Put yourself in the shoes (or the elevator) of those using your service. How can you eliminate some discomfort or increase the pleasure – or in the case of the Empire State Building – achieve both simultaneously? There are ways to wow all around you if you elevate your thinking toward that goal.
I suspect that many people are missing their coffeeshop “offices” and the ability to work in a location that varies from their usual desk setting. Different environments can spur more creative thinking and often enable you to become more productive because the distractions are limited. Also, when you go somewhere, you take with you the mindset that it’s time to get some serious work done and are mentally more compelled to follow through.
I experienced this myself when I planned to work in the car while waiting during someone’s appointment. During this time, I had a renewed focus and energy and was able to push past a block that I had on one project, outline the content for a handout and have a new perspective on another issue. It was one of the most efficient hours of my week.
You may not yet be able to plop down in Starbucks and commandeer a table for a few hours but don’t give up on the principle of a change in location. Maybe that means just thinking in your car while sitting in a parking lot, moving to your porch or basement, pondering a problem while walking around the block, taking a phone call while you go for a drive, or even rearranging the office furniture.
It has been long enough that for many the temporary home office is feeling normal, and with that comes the downside of a routine. Break out of your environmental rut and try to do your deep work elsewhere. A different view often provides a different viewpoint.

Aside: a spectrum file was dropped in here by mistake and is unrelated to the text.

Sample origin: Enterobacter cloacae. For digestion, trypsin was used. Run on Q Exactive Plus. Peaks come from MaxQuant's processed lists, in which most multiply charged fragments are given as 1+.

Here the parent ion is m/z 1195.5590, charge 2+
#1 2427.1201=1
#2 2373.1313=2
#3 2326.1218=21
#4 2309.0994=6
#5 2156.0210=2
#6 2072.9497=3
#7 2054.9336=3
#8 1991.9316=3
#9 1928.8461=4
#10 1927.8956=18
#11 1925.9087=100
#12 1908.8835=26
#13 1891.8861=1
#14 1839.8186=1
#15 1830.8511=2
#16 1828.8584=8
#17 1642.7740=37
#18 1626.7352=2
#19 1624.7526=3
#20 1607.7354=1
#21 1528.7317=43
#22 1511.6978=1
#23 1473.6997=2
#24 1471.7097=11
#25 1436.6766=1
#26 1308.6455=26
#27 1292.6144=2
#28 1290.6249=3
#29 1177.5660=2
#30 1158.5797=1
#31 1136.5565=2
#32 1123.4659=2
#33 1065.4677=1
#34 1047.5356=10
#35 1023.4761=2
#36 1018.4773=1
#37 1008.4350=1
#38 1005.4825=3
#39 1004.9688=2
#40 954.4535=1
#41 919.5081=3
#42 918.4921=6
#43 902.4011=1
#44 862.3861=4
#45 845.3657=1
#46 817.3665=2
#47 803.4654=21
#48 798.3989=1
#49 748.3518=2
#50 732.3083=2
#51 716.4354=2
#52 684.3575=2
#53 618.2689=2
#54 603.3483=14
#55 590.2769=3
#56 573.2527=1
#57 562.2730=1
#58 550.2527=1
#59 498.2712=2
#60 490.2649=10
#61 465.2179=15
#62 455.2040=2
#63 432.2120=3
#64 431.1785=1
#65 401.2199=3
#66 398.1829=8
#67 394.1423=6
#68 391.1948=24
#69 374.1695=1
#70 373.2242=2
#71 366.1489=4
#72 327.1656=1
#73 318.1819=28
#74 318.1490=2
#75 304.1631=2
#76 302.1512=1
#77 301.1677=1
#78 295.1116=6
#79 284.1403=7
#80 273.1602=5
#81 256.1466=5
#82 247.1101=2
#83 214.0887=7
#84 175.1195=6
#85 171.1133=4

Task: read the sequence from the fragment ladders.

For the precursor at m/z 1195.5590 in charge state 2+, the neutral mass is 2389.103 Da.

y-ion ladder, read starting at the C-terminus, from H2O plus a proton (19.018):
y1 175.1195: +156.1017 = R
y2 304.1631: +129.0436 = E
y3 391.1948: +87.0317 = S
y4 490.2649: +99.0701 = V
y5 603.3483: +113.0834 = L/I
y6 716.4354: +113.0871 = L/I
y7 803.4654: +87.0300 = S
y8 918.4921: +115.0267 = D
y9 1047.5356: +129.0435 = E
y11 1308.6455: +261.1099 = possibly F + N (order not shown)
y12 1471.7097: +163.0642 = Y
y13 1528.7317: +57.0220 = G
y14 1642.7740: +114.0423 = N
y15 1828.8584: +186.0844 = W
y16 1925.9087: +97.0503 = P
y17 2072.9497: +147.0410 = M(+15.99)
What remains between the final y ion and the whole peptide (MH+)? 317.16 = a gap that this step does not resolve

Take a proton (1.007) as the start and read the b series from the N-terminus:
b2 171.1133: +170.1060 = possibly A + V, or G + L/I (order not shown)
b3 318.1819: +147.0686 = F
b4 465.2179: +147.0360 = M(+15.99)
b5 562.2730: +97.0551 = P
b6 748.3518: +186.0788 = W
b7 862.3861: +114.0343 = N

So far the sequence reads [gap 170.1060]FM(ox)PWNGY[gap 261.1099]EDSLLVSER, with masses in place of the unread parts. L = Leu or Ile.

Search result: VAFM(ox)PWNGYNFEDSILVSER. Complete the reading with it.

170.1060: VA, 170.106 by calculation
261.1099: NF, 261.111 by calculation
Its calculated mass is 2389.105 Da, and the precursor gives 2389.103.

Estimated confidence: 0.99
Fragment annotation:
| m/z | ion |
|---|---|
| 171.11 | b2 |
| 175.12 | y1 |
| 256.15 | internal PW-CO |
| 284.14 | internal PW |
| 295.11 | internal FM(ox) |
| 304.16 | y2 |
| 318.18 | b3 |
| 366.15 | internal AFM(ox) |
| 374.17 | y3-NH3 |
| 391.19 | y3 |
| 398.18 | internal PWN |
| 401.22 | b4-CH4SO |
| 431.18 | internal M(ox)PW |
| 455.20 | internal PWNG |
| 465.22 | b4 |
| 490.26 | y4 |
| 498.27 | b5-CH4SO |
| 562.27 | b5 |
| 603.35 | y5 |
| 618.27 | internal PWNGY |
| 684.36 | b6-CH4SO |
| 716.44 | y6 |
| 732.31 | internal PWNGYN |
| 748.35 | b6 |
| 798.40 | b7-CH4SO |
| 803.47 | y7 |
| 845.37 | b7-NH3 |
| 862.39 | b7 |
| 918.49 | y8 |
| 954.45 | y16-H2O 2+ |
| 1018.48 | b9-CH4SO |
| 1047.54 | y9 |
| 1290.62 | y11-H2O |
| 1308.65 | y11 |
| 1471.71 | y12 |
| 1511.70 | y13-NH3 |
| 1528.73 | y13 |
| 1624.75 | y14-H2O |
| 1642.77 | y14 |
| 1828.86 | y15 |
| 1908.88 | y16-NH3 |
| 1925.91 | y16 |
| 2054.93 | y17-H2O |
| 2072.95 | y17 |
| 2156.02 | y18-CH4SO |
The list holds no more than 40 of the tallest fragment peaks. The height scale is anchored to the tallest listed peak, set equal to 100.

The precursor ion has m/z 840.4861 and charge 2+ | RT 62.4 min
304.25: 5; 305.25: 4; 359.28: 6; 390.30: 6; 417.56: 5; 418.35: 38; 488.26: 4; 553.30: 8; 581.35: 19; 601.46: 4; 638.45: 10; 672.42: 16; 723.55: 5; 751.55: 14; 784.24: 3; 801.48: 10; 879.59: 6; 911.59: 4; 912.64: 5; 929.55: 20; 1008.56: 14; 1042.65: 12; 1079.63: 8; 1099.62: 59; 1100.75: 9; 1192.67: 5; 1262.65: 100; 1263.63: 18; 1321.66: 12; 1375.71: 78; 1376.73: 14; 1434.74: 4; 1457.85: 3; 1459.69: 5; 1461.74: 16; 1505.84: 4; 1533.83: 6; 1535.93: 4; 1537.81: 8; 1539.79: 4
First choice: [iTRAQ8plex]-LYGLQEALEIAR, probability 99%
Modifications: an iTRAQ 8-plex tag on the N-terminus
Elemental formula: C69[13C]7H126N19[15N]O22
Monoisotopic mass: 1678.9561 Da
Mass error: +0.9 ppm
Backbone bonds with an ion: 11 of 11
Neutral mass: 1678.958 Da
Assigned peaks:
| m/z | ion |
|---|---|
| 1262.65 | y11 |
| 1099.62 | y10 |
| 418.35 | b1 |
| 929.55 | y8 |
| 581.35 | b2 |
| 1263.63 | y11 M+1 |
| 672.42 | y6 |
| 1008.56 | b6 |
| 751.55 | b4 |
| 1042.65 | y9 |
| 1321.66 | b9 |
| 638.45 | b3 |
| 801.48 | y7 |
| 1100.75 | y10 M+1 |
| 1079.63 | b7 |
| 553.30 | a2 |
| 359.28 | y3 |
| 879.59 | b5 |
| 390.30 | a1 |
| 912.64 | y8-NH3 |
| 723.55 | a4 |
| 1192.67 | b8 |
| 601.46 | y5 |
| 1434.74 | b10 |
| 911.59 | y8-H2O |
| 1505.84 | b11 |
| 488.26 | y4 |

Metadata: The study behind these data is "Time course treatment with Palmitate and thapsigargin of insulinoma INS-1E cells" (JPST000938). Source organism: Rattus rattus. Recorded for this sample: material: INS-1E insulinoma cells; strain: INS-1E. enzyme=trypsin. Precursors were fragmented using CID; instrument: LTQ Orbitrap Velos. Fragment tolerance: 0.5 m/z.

The founder of the Boston Symphony Orchestra was also responsible for the establishment of the Boston Pops Orchestra, a novel idea in 1885 when it happened. Civic leader Henry Lee Higginson knew that the audience for classical symphony music was limited, so he envisioned a way to expand the orchestra’s reach through offering “light” classics and popular music in the off-season. But his real motivation was to extend the work of the musicians to be year-round, possibly attracting higher caliber performers who welcomed the full-time employment.
In addition to his innovative approach to talent management, Higginson also understood the importance of the environment in which music was played. He oversaw the design of Symphony Hall so that during the Symphony season, the theatre is fitted with straight back chairs in traditional aisles. A specially-crafted elevator is hidden within the floor so that when Pops season begins, the Symphony chairs are stored away underneath and the hall is transformed with cabaret tables and loose chairs around them, allowing for an informal ambiance akin to the lighter music.
Instead of making the Pops Orchestra a lesser version of the Symphony, Higginson had the foresight and vision to create it as an entirely new experience. From the repertoire, to the attire, to the appearance of the hall and other venues where they play, the Pops has achieved acclaim in its own right and doesn’t live in the shadow of the classical orchestra.